Wednesday, June 24, 2009




There are those, too, who suffer from
grave emotional and mental disorders,
but many of them do recover,
if they have the capacity to be honest.
Alcoholics Anonymous, Page 58

About eight months ago, a young fellow, Brady, showed up at our early morning group, and he was decidedly "out of it". He was no more in or even near to reality than a cinder. It was obvious that his brain had been slo-baked over time, maybe a dozen years of time.

He kept to himself, spoke to no one, just sat in his chair wearing a painted, shit-eating grin on his face. His stare resembled that of a blind guy selling pencils on a street corner. Difficult to befriend, many of us--me included--sort of, well, I gave up on him. He would hence be tolerated, if only to sit quietly at this meeting for four years, or forty years.

Funny, he'd stand around outside the club before the meetings, just waiting for someone to say something to him. Anyone who tried was met with a completely blank stare of non-recognition.

Enter another guy, Joe. Joe was/is a very sick person also, diagnosed with severe depression, and so Joe had/has all the baggage which is required to battle his own illnesses other than alcoholism. Somehow, Joe found himself facing Brady alone in the smoking area. And somehow, that spark--of which only God could be the Author, the Creator--zapped between the two men, and a common ground for communication was instantly established.

Joe taught with a gentle firmness, with a compassion known only to a sick person who is helping another sick one. One day everyone was met at the door by Brady, who held his outstretched hand close to his belt line, and said feebly, "What's new?" Joe said this to at least eighty people that first morning, He repeated the saying, "What's new?" for twenty-nine mornings after.

Beginning the second month of Brady's evident sobriety--he did not receive a chip--another short phrase had been introduced by Joe. Brady now uttered "How's it goin'?" to approximately eighty people for thirty days, as he stood near the front door.

At the beginning of month number three, Brady began his line with, "Are ya hangin' in there?" At the end of month three, Brady stepped up to receive his 90-Day sobriety chip.

I began daily standing near to where Brady stood. Would you believe I caught him exchanging words--not many!--with some of those arriving to attend the AA meeting? Brady was holding a thought, and forging a snippet of conversation from that gymnastic of his mind. His "sponsor" Joe, we could all tell, looked so proud.

During successive following months the words became, "Go to meetings, and don't drink!"...."Take the Steps, but don't die on Third!".... "Go get 'em, Tiger!" It became clear that Brady was not drugging or drinking, that he was in our wonderful fellowship for the long haul--to stay sober.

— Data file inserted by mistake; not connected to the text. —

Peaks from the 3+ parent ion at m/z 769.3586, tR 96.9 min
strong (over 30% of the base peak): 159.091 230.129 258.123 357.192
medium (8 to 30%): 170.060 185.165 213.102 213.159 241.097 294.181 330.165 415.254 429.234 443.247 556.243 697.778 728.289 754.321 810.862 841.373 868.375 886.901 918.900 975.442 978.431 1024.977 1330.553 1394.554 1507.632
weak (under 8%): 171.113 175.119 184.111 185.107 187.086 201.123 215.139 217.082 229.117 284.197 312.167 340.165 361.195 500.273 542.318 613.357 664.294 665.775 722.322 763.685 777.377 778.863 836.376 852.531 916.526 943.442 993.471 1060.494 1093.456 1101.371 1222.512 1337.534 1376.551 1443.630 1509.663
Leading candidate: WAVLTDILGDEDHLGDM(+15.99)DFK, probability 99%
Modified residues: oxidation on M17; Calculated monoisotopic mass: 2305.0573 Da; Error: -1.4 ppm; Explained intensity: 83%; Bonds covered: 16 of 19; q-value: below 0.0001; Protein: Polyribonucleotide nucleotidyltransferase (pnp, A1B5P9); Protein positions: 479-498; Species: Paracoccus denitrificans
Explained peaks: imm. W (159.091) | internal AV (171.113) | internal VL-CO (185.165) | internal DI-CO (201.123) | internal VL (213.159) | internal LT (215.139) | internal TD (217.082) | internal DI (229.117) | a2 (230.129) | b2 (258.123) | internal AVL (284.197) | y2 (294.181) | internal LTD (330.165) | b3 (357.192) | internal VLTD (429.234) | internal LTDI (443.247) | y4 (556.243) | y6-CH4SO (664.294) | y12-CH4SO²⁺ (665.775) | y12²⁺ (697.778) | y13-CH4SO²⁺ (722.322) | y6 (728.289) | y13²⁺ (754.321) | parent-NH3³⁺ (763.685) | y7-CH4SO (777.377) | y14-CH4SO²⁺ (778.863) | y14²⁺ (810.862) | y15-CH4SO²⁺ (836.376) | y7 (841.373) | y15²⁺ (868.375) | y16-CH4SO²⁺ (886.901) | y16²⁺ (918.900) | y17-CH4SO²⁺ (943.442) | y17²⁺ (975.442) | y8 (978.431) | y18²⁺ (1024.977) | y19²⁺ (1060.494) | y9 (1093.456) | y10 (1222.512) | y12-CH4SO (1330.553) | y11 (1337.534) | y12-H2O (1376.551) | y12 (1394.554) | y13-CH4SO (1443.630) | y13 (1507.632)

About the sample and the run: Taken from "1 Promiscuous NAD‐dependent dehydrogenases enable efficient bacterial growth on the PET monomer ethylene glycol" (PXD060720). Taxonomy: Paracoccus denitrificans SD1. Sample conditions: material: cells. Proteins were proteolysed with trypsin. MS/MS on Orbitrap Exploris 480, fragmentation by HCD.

And I got to witness the care, compassion, and love of one man, one human for another. I achieved some understanding of the phrase, "We will love you back to health."

Please do not let it pass you by that it was not I who befriended Brady. It was another man, fairly new, who also suffers from a disease other than alcoholism. And I saw God work in the lives of the giver (Joe) and him who received (Brady).

Next time it WILL be me who is on the front line of the encounter, the happening.
Of course, Brady is still a very sick man. I do hear him occasionally share at meetings, and he uses my poem, "Short and sweet, Is hard to beat."

And now...and NOW...


Probably everyone but me knew this (actually, I knew it -grin!). The oft-quoted line, "He leadeth me beside the still waters" alludes to the fact that sheep will not drink from running streams.

(No more questions will be entertained at this time!)

Love, love, love, and Peace to you bloggers, from
Steve E


garden-variety drunk said...

it's amazing how helps comes in all sorts of forms. i'm amazed by G-d's economy. my introduction to AA came from a fellow inpatient in the psych ward who was sober 2 years and carried the message to me.

Sierra Wolf said...

I didn't know that. I would think that running water would be fresher and healthier - Go figure - sheep are weird.

Eli said...

Beautiful story, Steve. Learning to deal with the "tough cases" in AA has been one of the group's many gifts to me. I am constantly being taught to see the potential and worth of the worst looking people in the room. They repeatedly surprise me and remind me not to be judgmental.

Lou said...

I have a similar story, a girl who first came to meetings clutching a stuffed animal. She never talked and hung in the back of the room. I thought she was a lost cause, but my sponsor gently started befriending her.

Slowly her horrific story of abuse came out--from her own lips when she shared after about 7 months. She has come so far, it has been a miracle to witness.

Andrew said...

Such a privilege to witness a joining like Joe and Brady experienced. And to get the message from it.


Gin said...

That is an absolutely beautiful story Steve. The kindness of another human being brought the human in him. Lovely.